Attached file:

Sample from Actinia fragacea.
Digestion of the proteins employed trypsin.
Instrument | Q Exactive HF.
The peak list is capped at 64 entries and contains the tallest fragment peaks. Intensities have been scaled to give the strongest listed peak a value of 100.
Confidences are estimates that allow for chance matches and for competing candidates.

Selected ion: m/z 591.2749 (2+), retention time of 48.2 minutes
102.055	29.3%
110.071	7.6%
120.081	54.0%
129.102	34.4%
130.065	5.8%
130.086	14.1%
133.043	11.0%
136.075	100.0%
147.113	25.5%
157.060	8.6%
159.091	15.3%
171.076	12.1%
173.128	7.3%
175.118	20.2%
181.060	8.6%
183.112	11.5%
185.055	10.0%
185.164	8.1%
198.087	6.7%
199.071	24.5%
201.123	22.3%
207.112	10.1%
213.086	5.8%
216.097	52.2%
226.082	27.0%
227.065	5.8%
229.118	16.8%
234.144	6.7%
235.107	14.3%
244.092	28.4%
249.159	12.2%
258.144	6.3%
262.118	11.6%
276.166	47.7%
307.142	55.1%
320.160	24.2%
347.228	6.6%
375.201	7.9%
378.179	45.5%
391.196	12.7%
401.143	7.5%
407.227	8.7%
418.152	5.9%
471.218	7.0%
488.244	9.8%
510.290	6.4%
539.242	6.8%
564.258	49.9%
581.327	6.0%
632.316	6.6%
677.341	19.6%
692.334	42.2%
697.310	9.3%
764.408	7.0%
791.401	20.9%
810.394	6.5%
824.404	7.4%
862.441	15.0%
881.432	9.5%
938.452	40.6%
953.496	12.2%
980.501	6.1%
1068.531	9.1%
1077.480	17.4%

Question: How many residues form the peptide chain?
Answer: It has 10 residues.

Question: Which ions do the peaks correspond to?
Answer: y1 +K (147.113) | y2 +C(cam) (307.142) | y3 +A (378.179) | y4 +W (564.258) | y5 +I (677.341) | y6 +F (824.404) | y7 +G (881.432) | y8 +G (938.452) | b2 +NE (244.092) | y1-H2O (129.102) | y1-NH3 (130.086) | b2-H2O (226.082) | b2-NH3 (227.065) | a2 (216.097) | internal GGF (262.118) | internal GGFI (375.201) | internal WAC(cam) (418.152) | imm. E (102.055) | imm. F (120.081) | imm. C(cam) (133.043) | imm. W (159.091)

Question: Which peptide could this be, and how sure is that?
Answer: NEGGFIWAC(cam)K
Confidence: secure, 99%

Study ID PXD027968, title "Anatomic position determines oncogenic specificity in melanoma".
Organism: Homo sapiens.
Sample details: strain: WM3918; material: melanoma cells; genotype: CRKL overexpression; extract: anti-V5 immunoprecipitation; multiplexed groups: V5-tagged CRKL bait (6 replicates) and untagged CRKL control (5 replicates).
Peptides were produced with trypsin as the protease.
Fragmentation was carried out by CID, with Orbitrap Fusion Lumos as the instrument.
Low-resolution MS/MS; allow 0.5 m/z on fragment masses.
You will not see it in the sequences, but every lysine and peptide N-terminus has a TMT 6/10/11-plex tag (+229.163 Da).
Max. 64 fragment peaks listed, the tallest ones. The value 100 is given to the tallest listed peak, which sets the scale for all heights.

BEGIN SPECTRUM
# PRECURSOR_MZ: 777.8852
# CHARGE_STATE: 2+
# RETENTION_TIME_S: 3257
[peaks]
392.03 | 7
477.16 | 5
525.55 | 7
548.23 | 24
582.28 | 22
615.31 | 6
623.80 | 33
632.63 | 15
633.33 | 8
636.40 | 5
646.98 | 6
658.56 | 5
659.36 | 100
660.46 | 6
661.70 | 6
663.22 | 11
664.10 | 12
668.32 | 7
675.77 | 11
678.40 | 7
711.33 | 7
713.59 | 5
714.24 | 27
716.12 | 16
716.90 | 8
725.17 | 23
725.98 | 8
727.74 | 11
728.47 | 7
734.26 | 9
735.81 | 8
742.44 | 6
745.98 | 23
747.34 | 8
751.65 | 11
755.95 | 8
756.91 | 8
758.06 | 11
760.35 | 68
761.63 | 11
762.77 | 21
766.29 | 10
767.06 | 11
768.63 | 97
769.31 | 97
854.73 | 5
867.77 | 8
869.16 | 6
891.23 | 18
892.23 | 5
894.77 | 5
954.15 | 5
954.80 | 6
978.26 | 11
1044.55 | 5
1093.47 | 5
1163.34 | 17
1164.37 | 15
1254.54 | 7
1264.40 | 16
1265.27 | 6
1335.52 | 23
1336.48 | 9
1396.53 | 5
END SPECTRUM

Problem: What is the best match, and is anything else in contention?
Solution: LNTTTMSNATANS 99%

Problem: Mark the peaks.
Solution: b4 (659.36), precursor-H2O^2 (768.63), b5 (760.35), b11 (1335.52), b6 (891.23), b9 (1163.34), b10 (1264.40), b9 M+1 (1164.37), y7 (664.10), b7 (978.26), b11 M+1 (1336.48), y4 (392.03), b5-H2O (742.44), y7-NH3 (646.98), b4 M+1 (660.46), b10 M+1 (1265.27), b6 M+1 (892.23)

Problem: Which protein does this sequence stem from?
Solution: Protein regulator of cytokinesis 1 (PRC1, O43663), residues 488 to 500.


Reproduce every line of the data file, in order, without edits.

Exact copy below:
Sample from Actinia fragacea.
Digestion of the proteins employed trypsin.
Instrument | Q Exactive HF.
The peak list is capped at 64 entries and contains the tallest fragment peaks. Intensities have been scaled to give the strongest listed peak a value of 100.
Confidences are estimates that allow for chance matches and for competing candidates.

Selected ion: m/z 591.2749 (2+), retention time of 48.2 minutes
102.055	29.3%
110.071	7.6%
120.081	54.0%
129.102	34.4%
130.065	5.8%
130.086	14.1%
133.043	11.0%
136.075	100.0%
147.113	25.5%
157.060	8.6%
159.091	15.3%
171.076	12.1%
173.128	7.3%
175.118	20.2%
181.060	8.6%
183.112	11.5%
185.055	10.0%
185.164	8.1%
198.087	6.7%
199.071	24.5%
201.123	22.3%
207.112	10.1%
213.086	5.8%
216.097	52.2%
226.082	27.0%
227.065	5.8%
229.118	16.8%
234.144	6.7%
235.107	14.3%
244.092	28.4%
249.159	12.2%
258.144	6.3%
262.118	11.6%
276.166	47.7%
307.142	55.1%
320.160	24.2%
347.228	6.6%
375.201	7.9%
378.179	45.5%
391.196	12.7%
401.143	7.5%
407.227	8.7%
418.152	5.9%
471.218	7.0%
488.244	9.8%
510.290	6.4%
539.242	6.8%
564.258	49.9%
581.327	6.0%
632.316	6.6%
677.341	19.6%
692.334	42.2%
697.310	9.3%
764.408	7.0%
791.401	20.9%
810.394	6.5%
824.404	7.4%
862.441	15.0%
881.432	9.5%
938.452	40.6%
953.496	12.2%
980.501	6.1%
1068.531	9.1%
1077.480	17.4%

Question: How many residues form the peptide chain?
Answer: It has 10 residues.

Question: Which ions do the peaks correspond to?
Answer: y1 +K (147.113) | y2 +C(cam) (307.142) | y3 +A (378.179) | y4 +W (564.258) | y5 +I (677.341) | y6 +F (824.404) | y7 +G (881.432) | y8 +G (938.452) | b2 +NE (244.092) | y1-H2O (129.102) | y1-NH3 (130.086) | b2-H2O (226.082) | b2-NH3 (227.065) | a2 (216.097) | internal GGF (262.118) | internal GGFI (375.201) | internal WAC(cam) (418.152) | imm. E (102.055) | imm. F (120.081) | imm. C(cam) (133.043) | imm. W (159.091)

Question: Which peptide could this be, and how sure is that?
Answer: NEGGFIWAC(cam)K
Confidence: secure, 99%

Study ID PXD027968, title "Anatomic position determines oncogenic specificity in melanoma".
Organism: Homo sapiens.
Sample details: strain: WM3918; material: melanoma cells; genotype: CRKL overexpression; extract: anti-V5 immunoprecipitation; multiplexed groups: V5-tagged CRKL bait (6 replicates) and untagged CRKL control (5 replicates).
Peptides were produced with trypsin as the protease.
Fragmentation was carried out by CID, with Orbitrap Fusion Lumos as the instrument.
Low-resolution MS/MS; allow 0.5 m/z on fragment masses.
You will not see it in the sequences, but every lysine and peptide N-terminus has a TMT 6/10/11-plex tag (+229.163 Da).
Max. 64 fragment peaks listed, the tallest ones. The value 100 is given to the tallest listed peak, which sets the scale for all heights.

BEGIN SPECTRUM
# PRECURSOR_MZ: 777.8852
# CHARGE_STATE: 2+
# RETENTION_TIME_S: 3257
[peaks]
392.03 | 7
477.16 | 5
525.55 | 7
548.23 | 24
582.28 | 22
615.31 | 6
623.80 | 33
632.63 | 15
633.33 | 8
636.40 | 5
646.98 | 6
658.56 | 5
659.36 | 100
660.46 | 6
661.70 | 6
663.22 | 11
664.10 | 12
668.32 | 7
675.77 | 11
678.40 | 7
711.33 | 7
713.59 | 5
714.24 | 27
716.12 | 16
716.90 | 8
725.17 | 23
725.98 | 8
727.74 | 11
728.47 | 7
734.26 | 9
735.81 | 8
742.44 | 6
745.98 | 23
747.34 | 8
751.65 | 11
755.95 | 8
756.91 | 8
758.06 | 11
760.35 | 68
761.63 | 11
762.77 | 21
766.29 | 10
767.06 | 11
768.63 | 97
769.31 | 97
854.73 | 5
867.77 | 8
869.16 | 6
891.23 | 18
892.23 | 5
894.77 | 5
954.15 | 5
954.80 | 6
978.26 | 11
1044.55 | 5
1093.47 | 5
1163.34 | 17
1164.37 | 15
1254.54 | 7
1264.40 | 16
1265.27 | 6
1335.52 | 23
1336.48 | 9
1396.53 | 5
END SPECTRUM

Problem: What is the best match, and is anything else in contention?
Solution: LNTTTMSNATANS 99%

Problem: Mark the peaks.
Solution: b4 (659.36), precursor-H2O^2 (768.63), b5 (760.35), b11 (1335.52), b6 (891.23), b9 (1163.34), b10 (1264.40), b9 M+1 (1164.37), y7 (664.10), b7 (978.26), b11 M+1 (1336.48), y4 (392.03), b5-H2O (742.44), y7-NH3 (646.98), b4 M+1 (660.46), b10 M+1 (1265.27), b6 M+1 (892.23)

Problem: Which protein does this sequence stem from?
Solution: Protein regulator of cytokinesis 1 (PRC1, O43663), residues 488 to 500.